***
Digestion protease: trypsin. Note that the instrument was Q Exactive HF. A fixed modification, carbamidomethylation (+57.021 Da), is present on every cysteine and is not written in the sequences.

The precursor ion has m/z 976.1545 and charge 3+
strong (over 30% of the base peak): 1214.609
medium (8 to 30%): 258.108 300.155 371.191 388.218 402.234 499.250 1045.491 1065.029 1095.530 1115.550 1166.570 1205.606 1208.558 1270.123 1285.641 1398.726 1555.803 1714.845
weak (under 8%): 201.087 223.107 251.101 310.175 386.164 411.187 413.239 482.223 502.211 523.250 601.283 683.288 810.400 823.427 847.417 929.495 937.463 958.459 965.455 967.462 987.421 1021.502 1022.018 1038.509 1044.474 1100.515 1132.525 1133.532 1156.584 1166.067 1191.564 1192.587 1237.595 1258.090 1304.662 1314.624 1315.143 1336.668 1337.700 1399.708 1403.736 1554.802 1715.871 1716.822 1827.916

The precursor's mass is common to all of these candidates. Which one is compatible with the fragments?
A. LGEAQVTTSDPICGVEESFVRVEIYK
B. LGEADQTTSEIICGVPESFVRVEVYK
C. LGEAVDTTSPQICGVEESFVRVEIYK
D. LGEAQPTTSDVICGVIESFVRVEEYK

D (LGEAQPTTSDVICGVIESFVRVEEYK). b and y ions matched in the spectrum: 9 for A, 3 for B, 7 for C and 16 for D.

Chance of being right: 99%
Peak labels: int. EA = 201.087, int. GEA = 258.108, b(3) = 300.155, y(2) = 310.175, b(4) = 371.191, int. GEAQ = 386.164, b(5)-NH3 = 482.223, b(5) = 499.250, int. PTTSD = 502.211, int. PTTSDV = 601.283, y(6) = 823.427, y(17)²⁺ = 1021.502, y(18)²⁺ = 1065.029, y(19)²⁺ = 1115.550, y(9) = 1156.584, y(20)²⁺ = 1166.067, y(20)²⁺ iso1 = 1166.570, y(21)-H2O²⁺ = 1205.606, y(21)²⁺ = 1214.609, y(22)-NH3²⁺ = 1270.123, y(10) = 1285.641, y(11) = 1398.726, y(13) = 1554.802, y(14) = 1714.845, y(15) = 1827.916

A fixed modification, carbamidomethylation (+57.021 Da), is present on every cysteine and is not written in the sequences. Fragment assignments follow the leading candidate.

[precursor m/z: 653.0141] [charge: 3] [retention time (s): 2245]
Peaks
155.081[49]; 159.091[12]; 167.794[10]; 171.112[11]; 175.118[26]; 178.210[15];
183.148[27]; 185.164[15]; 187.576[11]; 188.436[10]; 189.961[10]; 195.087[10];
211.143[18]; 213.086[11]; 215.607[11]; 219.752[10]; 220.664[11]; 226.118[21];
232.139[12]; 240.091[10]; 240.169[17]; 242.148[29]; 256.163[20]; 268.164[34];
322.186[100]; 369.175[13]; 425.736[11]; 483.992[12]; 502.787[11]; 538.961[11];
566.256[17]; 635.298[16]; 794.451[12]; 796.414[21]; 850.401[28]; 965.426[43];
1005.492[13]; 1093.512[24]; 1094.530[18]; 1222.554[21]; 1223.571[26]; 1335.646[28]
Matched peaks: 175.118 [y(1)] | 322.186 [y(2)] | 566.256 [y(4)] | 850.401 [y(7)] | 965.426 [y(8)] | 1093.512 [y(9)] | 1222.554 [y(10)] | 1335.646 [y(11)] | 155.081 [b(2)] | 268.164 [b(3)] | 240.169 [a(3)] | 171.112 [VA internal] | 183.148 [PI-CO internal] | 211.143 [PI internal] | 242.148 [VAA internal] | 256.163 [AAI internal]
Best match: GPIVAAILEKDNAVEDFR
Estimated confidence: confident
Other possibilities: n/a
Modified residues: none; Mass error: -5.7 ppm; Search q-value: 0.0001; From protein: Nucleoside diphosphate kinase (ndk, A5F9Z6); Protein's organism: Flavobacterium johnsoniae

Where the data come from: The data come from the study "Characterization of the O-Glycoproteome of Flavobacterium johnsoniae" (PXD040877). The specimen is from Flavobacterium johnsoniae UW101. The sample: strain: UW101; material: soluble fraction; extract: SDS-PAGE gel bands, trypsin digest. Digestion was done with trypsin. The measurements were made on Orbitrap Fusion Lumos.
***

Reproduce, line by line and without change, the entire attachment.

Digestion protease: trypsin. Note that the instrument was Q Exactive HF. A fixed modification, carbamidomethylation (+57.021 Da), is present on every cysteine and is not written in the sequences.

The precursor ion has m/z 976.1545 and charge 3+
strong (over 30% of the base peak): 1214.609
medium (8 to 30%): 258.108 300.155 371.191 388.218 402.234 499.250 1045.491 1065.029 1095.530 1115.550 1166.570 1205.606 1208.558 1270.123 1285.641 1398.726 1555.803 1714.845
weak (under 8%): 201.087 223.107 251.101 310.175 386.164 411.187 413.239 482.223 502.211 523.250 601.283 683.288 810.400 823.427 847.417 929.495 937.463 958.459 965.455 967.462 987.421 1021.502 1022.018 1038.509 1044.474 1100.515 1132.525 1133.532 1156.584 1166.067 1191.564 1192.587 1237.595 1258.090 1304.662 1314.624 1315.143 1336.668 1337.700 1399.708 1403.736 1554.802 1715.871 1716.822 1827.916

The precursor's mass is common to all of these candidates. Which one is compatible with the fragments?
A. LGEAQVTTSDPICGVEESFVRVEIYK
B. LGEADQTTSEIICGVPESFVRVEVYK
C. LGEAVDTTSPQICGVEESFVRVEIYK
D. LGEAQPTTSDVICGVIESFVRVEEYK

D (LGEAQPTTSDVICGVIESFVRVEEYK). b and y ions matched in the spectrum: 9 for A, 3 for B, 7 for C and 16 for D.

Chance of being right: 99%
Peak labels: int. EA = 201.087, int. GEA = 258.108, b(3) = 300.155, y(2) = 310.175, b(4) = 371.191, int. GEAQ = 386.164, b(5)-NH3 = 482.223, b(5) = 499.250, int. PTTSD = 502.211, int. PTTSDV = 601.283, y(6) = 823.427, y(17)²⁺ = 1021.502, y(18)²⁺ = 1065.029, y(19)²⁺ = 1115.550, y(9) = 1156.584, y(20)²⁺ = 1166.067, y(20)²⁺ iso1 = 1166.570, y(21)-H2O²⁺ = 1205.606, y(21)²⁺ = 1214.609, y(22)-NH3²⁺ = 1270.123, y(10) = 1285.641, y(11) = 1398.726, y(13) = 1554.802, y(14) = 1714.845, y(15) = 1827.916

A fixed modification, carbamidomethylation (+57.021 Da), is present on every cysteine and is not written in the sequences. Fragment assignments follow the leading candidate.

[precursor m/z: 653.0141] [charge: 3] [retention time (s): 2245]
Peaks
155.081[49]; 159.091[12]; 167.794[10]; 171.112[11]; 175.118[26]; 178.210[15];
183.148[27]; 185.164[15]; 187.576[11]; 188.436[10]; 189.961[10]; 195.087[10];
211.143[18]; 213.086[11]; 215.607[11]; 219.752[10]; 220.664[11]; 226.118[21];
232.139[12]; 240.091[10]; 240.169[17]; 242.148[29]; 256.163[20]; 268.164[34];
322.186[100]; 369.175[13]; 425.736[11]; 483.992[12]; 502.787[11]; 538.961[11];
566.256[17]; 635.298[16]; 794.451[12]; 796.414[21]; 850.401[28]; 965.426[43];
1005.492[13]; 1093.512[24]; 1094.530[18]; 1222.554[21]; 1223.571[26]; 1335.646[28]
Matched peaks: 175.118 [y(1)] | 322.186 [y(2)] | 566.256 [y(4)] | 850.401 [y(7)] | 965.426 [y(8)] | 1093.512 [y(9)] | 1222.554 [y(10)] | 1335.646 [y(11)] | 155.081 [b(2)] | 268.164 [b(3)] | 240.169 [a(3)] | 171.112 [VA internal] | 183.148 [PI-CO internal] | 211.143 [PI internal] | 242.148 [VAA internal] | 256.163 [AAI internal]
Best match: GPIVAAILEKDNAVEDFR
Estimated confidence: confident
Other possibilities: n/a
Modified residues: none; Mass error: -5.7 ppm; Search q-value: 0.0001; From protein: Nucleoside diphosphate kinase (ndk, A5F9Z6); Protein's organism: Flavobacterium johnsoniae

Where the data come from: The data come from the study "Characterization of the O-Glycoproteome of Flavobacterium johnsoniae" (PXD040877). The specimen is from Flavobacterium johnsoniae UW101. The sample: strain: UW101; material: soluble fraction; extract: SDS-PAGE gel bands, trypsin digest. Digestion was done with trypsin. The measurements were made on Orbitrap Fusion Lumos.